The Antidote To Fear of Failing is Commitment
Advice That Changed How I Feel About Failure.
“Fate whispers to the warrior, ‘You cannot withstand the storm.’ The warrior whispers back, ‘I am the storm.’ — Unknown”
In early 2014, I decided to write about shutting down my startup, Blurtt. I wrote this piece without measuring my words. I sent it to my friend and editor of TechCrunch, John Biggs. “What do I do with this?” He said, “Put it on Medium!” A few minutes later he wrote back, “I want to publish this.” I had been TechCrunch-ed before but this time, instead of my company being covered, the story was about me and all the ways I had failed to save my company. As a writer, I am most proud of this one blog post because it has gone on to help so many aspiring entrepreneurs.
After the post on TechCrunch, people contacted me to see if I’d be interested in selling my company. Some of these conversations were with companies I had long admired like meme creator Cheezburger, JibJab and TouchNote in the UK. But Blurtt was no longer salvageable and it was a one-woman shop. My two cofounders had long moved on and my development team was a contract-for-hire product development team, who eventually became my next employer.
I made top failed startup lists on Business Insider, CBInsights, a venture capitalist’s coroner’s report and included in academic research at Stanford. They felt most people are not open to talk about failure and I was.
I was a figure skater and ballerina growing up. I fell every day on the ice and I had to dance with bloody toes for several hours a day. I mentally prepared myself at a very young age that in order to succeed, pain was a part of the gig. This is probably why the all-nighters in investment banking never bothered me. I never minded the sacrifices of saying ‘no’ to social events or not dating because I had to work. I didn’t mind pushing the envelope at work and speaking up in meetings. I leaned in — and hard. But I can also tell you how most of the time, that was simply not good enough. All the pain, all the sacrifice — meant absolutely nothing.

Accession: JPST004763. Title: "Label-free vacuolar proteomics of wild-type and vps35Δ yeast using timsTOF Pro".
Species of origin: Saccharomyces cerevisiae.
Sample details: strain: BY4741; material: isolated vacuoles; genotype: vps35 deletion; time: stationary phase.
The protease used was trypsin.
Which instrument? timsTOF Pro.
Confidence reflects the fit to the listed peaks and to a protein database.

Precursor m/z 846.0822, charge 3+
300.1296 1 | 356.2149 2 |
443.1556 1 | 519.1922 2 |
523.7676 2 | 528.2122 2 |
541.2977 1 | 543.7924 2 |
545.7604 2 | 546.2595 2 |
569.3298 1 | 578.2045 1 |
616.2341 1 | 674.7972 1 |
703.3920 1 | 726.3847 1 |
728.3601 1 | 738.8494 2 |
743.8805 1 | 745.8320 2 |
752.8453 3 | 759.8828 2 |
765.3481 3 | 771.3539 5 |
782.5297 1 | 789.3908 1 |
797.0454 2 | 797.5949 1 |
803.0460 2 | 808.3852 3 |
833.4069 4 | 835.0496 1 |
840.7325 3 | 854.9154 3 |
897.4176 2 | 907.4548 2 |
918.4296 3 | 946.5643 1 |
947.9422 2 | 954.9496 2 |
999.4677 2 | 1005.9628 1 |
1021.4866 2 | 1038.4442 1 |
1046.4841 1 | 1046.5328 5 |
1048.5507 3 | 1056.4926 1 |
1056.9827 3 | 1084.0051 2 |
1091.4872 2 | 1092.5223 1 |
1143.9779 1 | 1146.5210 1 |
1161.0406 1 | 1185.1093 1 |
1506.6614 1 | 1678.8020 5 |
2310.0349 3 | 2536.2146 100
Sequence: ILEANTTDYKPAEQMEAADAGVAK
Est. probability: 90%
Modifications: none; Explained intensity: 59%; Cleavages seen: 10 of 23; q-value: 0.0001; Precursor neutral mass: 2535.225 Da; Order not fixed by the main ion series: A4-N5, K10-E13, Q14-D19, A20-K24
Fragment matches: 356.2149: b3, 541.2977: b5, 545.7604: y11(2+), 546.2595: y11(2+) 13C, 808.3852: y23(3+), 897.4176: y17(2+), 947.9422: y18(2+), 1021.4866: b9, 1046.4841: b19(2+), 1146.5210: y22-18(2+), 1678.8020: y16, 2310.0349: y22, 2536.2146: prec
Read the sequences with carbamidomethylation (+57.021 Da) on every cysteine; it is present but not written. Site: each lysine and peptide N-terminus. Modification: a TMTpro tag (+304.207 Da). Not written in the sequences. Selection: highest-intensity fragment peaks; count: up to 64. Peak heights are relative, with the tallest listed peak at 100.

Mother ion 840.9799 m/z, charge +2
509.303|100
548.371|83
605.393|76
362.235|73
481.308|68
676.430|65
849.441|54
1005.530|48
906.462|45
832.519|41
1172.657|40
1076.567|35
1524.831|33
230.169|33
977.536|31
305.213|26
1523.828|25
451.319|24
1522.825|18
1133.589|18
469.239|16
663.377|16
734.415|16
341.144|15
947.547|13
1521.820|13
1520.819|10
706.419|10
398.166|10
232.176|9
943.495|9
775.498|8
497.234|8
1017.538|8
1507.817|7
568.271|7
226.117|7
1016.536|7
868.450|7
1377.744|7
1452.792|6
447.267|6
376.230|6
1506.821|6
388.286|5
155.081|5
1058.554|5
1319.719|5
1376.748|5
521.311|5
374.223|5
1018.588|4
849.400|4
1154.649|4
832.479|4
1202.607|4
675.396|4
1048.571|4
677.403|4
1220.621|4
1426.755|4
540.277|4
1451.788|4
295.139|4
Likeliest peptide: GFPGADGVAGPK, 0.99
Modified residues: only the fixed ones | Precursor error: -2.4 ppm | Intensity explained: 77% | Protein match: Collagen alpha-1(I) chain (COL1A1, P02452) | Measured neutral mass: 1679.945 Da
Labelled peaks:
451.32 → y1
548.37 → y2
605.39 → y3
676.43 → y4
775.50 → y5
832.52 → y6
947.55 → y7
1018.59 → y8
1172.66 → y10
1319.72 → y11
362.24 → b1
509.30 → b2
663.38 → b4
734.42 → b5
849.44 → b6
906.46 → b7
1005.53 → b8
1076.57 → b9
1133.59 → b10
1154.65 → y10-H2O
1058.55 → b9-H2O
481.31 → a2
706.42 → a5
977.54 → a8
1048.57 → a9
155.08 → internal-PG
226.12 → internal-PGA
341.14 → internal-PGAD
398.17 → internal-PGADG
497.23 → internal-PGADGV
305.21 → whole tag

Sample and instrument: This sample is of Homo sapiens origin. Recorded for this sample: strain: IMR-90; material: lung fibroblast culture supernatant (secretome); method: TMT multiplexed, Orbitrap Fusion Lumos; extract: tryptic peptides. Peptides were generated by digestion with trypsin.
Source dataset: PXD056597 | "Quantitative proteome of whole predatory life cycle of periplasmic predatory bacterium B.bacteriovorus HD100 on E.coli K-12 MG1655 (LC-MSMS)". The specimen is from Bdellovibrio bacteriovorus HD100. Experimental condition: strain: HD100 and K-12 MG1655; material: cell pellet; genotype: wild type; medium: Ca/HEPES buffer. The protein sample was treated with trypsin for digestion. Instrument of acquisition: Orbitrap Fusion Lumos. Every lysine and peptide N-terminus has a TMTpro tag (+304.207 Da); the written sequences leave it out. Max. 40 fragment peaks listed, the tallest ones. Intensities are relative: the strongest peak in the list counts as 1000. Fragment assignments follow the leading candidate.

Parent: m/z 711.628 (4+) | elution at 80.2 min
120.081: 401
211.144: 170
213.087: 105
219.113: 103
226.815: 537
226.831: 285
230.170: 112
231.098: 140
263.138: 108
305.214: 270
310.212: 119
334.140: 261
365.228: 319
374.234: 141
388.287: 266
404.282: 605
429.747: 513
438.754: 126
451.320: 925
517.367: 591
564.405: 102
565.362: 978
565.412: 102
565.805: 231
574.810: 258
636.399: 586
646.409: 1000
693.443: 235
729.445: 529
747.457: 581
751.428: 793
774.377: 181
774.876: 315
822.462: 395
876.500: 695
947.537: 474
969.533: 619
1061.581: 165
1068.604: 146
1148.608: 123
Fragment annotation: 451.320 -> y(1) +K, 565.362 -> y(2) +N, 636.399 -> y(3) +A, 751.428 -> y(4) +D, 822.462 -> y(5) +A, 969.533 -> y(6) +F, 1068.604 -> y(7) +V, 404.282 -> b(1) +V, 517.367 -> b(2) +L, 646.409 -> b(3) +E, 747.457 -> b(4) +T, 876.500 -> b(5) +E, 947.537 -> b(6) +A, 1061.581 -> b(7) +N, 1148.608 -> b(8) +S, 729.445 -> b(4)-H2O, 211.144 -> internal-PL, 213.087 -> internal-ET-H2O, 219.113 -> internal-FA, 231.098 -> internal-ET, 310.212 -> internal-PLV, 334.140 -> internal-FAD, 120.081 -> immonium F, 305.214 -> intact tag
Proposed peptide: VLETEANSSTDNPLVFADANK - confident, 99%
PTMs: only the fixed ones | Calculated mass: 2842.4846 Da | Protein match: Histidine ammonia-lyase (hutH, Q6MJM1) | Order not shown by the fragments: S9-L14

How do you not feel bitterness and resentment when you know you gave something your absolute all and did not mind the work, the pain, the blood, the tears and it still was not good enough for some venture capitalist or Silicon Valley engineer who thinks people choose to live in Dallas because they couldn’t make it in Silicon Valley. I even started to resent Sheryl Sandberg and gender equality bloggers who made it sound like the reason why women don’t succeed in the workplace is because we are opting out or we are not leaning in hard enough. I’m single and I have no kids so the only thing I opted out of was having a life outside of work. I work all the time and you are right, I don’t lean in — I barge in. I learned this lesson from Dave Komansky, former Merrill Lynch CEO. I never considered for one minute in my existence that because I was a woman, my “entrance strategy” may not be taken so well by others — mostly who were all men. I was only thinking of Dave and how he made his presence known at Mother Merrill. I liked his story and I wanted to make it my own.
I can tell you I used to not feel fear — and now I do. I don’t know if my heart can withstand another blow — and I know another blow is inevitable. I don’t care that I make top startup failure lists. It is not my ego that is getting in the way. It’s me. I’m getting in my own way. I overthink everything and then I just stand there — paralyzed by fear. It’s as if I’m bracing myself for the impact.
A month ago, I decided to re-conquer my one life’s regret by coming back to figure skating after 30 years. Ironically I wrote a post in the Huff Post, “How I Overcame the Fear of Failure” about my regret, only to write this post now about how I am still scared to fall. I have had some bad falls so I’m scared to jump again.
I don’t think it is an accident that I decided to try to make a figure skating comeback after 30 years. It is my unrealistic expectations that has fueled so much of my achievement, but at the same time, caused me so much misery. I want to compete again but I can hear the negative voices in my head. This is not how I envisioned my skating life going. It was supposed to be my moment of joy.
I spoke with my skating coach and shared that I was having confidence issues on my jumps and she said, “If you are going to commit, commit.” Ah. Wait, so the antidote to fear of failing is not ‘thinking bravely’ but commitment? I approached my next skating practice thinking about committing to the landing, instead of aborting a jump mid-flight out of fear I’d fall. And guess what? It worked! That day I landed three jumps with little effort.
Next time you find yourself paralyzed with fear, instead of asking yourself to be brave, think of committing to what scares you the most and do it.